[Source: BMWBLOG via Jalopnik | Image source: BMW]

Ford Performance adds power pack for 18+ Mustang GTs

mustang gt pp2 track day

Image source: @chadbeephotography

In news I absolutely did not need to see this week, Ford Performance has finally released a power pack for the 2018 and up Mustang GTs. These power packs provide a modest bump in power with easy bolt on upgrades that can be installed at Ford dealers, are warrantied themselves and don’t automatically void a factory warranty, and are engineered and tested by Ford Performance for reliability. Since the 5.0-liter Coyote V8 was significantly upgraded for the 2018 model year, Ford Performance hasn’t released a new one that’s compatible with it. This was likely due to the fact that they were also trying to sell limited edition Bullitt Mustangs which came equipped with what would effectively be this power pack. But starting now, it’s available for every 2018+ Mustang GT.

As expected it’s effectively all the same upgrades that were given to the Bullitt Mustang and they now make about the same power. Part number M-9603-M8B retails at $1,275 and includes a Ford Performance cold air intake, 87mm throttle body with adapter, and a tune to make the most of it all. The tune is 50-state legal and requires 91+ octane fuel. The gains include 19 horsepower at 6,500 RPM, 18 lb.-ft of torque at 4,500 RPM, and 42 lb.-ft. of torque at 2,000 RPM. Throttle response will be improved and automatic transmissions will receive an optimized shift schedule (the calibration also works with manuals). The tune also allows for gear ratio changes up to 4.09:1.

When looking into the fine print regarding the warranty (purely for journalistic purposes and totally not anything else), Ford Performance provides a 3yr/36k mile warranty on the parts and installation when it’s handled by an authorized Ford or Lincoln Dealer, Shelby American, Inc., or a technician certified by the ASE Read Seal Program. But note that the warranty period is calculated from the start date of the Ford factory warranty. This warranty works in conjunction with the factory warranty and does not void it. Problems caused by Ford Performance parts are covered under the FP warranty. Anything else that happens is covered under the Ford factory warranty. Again, I just looking into it in case any fellow Mustang owners are reading this and definitely not because I’m in the middle of checking my finances as we speak.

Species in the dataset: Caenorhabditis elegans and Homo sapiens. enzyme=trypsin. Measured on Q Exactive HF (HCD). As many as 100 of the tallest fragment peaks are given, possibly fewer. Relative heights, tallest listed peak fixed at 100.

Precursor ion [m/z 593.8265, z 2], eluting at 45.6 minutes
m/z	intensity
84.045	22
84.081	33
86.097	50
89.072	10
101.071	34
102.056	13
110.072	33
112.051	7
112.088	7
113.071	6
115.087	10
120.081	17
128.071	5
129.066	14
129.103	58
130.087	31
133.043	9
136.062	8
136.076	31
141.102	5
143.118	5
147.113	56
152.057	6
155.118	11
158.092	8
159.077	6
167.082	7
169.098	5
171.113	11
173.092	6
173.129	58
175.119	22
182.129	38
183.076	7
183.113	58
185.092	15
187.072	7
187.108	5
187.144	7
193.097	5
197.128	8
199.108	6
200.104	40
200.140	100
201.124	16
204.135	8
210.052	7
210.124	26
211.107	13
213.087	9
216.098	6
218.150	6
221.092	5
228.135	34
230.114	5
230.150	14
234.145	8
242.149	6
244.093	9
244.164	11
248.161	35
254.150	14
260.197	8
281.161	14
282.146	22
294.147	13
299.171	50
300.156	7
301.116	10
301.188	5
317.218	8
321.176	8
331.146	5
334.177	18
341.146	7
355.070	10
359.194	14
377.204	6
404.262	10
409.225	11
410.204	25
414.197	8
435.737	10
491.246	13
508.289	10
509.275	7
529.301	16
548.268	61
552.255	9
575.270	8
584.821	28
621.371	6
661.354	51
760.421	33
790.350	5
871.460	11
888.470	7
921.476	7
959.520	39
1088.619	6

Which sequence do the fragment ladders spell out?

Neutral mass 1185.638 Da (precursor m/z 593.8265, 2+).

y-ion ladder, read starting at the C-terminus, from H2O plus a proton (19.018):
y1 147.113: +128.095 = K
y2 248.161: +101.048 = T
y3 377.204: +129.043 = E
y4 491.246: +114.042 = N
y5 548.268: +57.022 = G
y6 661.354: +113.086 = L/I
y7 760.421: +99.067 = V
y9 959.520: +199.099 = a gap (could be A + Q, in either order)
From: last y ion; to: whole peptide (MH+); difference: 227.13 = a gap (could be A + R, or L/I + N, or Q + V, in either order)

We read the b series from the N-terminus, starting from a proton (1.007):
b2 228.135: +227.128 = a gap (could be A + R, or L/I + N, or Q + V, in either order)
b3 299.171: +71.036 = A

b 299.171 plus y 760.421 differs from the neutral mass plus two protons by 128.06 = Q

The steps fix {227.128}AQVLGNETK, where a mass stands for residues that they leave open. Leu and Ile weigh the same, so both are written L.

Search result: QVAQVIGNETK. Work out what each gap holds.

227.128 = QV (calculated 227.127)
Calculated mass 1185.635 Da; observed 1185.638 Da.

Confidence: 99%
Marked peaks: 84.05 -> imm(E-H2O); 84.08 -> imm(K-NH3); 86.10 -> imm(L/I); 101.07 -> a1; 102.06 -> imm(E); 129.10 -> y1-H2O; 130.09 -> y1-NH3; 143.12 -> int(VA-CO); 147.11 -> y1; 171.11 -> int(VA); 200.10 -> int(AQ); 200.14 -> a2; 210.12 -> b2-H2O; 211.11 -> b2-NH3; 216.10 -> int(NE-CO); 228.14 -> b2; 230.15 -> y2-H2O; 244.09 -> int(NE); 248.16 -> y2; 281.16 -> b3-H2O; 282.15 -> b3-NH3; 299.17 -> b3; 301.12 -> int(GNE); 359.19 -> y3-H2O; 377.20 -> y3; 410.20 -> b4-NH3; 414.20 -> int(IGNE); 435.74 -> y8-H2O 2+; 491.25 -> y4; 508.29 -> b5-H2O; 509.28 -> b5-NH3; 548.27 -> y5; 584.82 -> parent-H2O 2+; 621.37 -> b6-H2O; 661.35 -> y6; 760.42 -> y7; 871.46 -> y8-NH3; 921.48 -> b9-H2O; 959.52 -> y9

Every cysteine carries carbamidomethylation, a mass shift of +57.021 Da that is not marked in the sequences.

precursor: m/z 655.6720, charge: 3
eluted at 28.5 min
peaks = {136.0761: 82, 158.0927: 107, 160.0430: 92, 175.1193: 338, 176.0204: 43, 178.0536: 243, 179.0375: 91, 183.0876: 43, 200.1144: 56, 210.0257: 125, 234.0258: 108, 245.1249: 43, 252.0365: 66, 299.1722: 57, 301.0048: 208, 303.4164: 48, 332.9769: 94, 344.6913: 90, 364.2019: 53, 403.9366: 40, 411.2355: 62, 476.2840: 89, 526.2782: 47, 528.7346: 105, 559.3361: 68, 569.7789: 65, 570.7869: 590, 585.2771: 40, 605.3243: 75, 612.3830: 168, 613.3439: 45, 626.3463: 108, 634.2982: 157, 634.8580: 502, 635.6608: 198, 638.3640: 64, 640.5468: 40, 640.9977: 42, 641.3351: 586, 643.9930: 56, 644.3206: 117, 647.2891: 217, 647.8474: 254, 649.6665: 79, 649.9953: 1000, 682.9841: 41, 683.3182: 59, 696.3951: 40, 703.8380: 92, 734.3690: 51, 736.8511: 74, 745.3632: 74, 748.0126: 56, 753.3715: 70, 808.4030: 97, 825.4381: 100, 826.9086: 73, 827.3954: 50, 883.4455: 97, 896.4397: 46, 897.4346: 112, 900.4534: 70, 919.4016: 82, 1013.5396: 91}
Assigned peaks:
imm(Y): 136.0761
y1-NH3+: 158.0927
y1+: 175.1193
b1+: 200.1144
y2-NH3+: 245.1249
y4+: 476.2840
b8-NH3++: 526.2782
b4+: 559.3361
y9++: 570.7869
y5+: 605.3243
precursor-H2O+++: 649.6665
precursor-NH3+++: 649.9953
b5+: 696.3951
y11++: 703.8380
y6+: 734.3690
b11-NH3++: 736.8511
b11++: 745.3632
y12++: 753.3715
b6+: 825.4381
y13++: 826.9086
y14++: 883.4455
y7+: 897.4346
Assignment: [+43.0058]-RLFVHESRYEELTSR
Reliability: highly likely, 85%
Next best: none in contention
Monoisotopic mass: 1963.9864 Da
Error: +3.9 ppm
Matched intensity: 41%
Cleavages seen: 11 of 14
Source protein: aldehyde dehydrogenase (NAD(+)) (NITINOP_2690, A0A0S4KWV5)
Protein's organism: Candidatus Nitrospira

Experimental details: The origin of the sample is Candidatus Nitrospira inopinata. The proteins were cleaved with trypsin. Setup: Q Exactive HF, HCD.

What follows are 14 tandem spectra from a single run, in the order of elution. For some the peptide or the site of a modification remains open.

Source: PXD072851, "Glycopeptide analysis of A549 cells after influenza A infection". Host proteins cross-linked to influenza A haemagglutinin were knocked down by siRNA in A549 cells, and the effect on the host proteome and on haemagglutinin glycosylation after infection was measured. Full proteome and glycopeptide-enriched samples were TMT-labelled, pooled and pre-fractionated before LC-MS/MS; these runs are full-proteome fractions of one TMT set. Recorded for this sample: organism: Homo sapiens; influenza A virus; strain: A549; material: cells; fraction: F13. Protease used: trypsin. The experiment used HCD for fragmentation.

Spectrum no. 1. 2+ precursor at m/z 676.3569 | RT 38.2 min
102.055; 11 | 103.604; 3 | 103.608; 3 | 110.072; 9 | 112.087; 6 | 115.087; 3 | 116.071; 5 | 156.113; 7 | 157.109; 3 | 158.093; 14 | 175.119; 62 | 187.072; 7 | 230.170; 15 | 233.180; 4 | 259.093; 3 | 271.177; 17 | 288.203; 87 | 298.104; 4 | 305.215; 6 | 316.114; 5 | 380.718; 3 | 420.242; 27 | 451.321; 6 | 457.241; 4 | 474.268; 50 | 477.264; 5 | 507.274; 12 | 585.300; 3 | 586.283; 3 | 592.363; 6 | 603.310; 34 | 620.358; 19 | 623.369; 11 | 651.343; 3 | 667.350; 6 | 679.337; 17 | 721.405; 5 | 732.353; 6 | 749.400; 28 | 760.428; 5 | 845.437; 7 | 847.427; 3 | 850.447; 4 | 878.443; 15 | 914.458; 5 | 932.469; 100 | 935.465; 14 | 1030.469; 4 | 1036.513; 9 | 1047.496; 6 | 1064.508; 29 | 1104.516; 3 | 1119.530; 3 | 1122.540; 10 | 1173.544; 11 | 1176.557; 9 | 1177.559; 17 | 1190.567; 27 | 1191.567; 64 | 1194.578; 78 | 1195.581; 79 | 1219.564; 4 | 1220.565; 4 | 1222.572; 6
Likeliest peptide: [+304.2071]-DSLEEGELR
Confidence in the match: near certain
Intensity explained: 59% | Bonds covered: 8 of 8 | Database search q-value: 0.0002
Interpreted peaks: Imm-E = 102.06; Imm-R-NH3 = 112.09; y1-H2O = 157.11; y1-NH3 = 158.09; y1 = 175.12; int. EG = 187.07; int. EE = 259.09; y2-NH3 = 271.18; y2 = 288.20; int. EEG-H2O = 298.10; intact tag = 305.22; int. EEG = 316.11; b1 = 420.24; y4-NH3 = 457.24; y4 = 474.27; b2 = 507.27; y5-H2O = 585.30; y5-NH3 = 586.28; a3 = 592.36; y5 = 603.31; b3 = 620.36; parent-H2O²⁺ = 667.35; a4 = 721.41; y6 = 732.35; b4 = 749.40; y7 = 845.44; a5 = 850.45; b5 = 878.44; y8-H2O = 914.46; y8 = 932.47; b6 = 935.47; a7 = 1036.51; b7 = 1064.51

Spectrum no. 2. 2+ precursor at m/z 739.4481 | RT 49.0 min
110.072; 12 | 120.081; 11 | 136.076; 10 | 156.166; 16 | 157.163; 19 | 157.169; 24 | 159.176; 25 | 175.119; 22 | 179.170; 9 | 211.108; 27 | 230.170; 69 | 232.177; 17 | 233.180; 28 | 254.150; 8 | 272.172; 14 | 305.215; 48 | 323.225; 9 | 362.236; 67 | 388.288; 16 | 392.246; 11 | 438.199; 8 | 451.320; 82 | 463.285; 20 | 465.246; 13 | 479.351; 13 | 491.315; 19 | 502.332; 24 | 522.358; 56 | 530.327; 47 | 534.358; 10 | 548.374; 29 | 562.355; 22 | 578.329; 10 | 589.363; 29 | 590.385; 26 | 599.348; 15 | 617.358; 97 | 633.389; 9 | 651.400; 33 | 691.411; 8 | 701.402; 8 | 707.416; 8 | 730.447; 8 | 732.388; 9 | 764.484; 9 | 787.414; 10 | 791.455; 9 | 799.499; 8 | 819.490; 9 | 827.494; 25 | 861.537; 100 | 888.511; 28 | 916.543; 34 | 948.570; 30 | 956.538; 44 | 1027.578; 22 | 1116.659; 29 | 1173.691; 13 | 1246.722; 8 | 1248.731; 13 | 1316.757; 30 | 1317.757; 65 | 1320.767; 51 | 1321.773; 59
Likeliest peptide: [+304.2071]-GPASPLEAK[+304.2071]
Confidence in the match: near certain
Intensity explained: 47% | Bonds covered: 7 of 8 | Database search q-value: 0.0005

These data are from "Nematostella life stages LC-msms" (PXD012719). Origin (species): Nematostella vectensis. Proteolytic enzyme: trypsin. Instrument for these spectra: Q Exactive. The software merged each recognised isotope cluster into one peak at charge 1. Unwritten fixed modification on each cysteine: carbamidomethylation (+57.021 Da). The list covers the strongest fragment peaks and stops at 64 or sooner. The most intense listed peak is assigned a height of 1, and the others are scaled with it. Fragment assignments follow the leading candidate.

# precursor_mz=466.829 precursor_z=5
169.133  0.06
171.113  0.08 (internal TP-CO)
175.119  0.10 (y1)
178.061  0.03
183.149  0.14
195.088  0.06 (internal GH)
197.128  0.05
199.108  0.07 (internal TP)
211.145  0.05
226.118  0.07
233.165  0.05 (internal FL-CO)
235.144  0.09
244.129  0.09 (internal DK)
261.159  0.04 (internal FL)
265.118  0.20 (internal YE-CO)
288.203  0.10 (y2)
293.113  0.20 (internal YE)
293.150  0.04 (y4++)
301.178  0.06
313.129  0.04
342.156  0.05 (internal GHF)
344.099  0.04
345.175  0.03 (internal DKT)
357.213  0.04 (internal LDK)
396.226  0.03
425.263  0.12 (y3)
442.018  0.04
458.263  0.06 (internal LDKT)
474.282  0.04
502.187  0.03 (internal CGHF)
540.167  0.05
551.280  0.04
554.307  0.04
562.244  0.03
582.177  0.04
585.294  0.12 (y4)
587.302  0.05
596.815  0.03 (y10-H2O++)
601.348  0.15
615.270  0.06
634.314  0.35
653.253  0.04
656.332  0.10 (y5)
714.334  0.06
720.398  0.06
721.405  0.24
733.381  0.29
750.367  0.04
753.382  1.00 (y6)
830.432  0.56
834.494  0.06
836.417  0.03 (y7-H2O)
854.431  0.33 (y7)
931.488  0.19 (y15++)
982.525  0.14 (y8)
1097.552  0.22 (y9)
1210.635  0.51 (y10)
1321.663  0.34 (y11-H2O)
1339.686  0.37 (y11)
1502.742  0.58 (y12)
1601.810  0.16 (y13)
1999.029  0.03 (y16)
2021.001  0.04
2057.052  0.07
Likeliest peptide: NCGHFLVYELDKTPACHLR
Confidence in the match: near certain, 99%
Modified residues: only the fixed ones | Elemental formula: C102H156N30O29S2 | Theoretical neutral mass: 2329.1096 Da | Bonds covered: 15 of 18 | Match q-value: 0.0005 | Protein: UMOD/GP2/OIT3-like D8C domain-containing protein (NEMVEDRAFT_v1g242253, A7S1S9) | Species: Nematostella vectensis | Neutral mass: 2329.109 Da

[Source: Jalopnik, Ford Performance]

US manufacturers look to reopen plants this month

covid19 plant safety

According to recent reports from Jalopnik, The Detroit News, and Automotive News, the big three are targeting May 18th as the day they can reopen factories for vehicle production. Different dates were being thrown around by each manufacturer and the UAW, but ultimately the decision hinges on when Michigan’s stay-at-home order lifts. The state currently plans to lift the order on May 18th which would give automakers the green light to resume production (note: some plants have remained open with reduced staff to provide crucial medical equipment, but this would reopen everything for auto production). All three manufacturers and the UAW are going along with that for the time being but dates could continue to change. For now though, it seems there is some sort of end in sight. Perhaps temporarily.

[Sources: Jalopnik, The Detroit News, and Automotive News | Image source: Ford]

What’s your automotive news?

hooniverse

That’s all I’ve got for you this week, so now it’s your turn. If you saw anything, fixed something, broke everything, or otherwise did anything even remotely car related that you want to share with your fellow hoon, sound off in the comments.

Have a good weekend.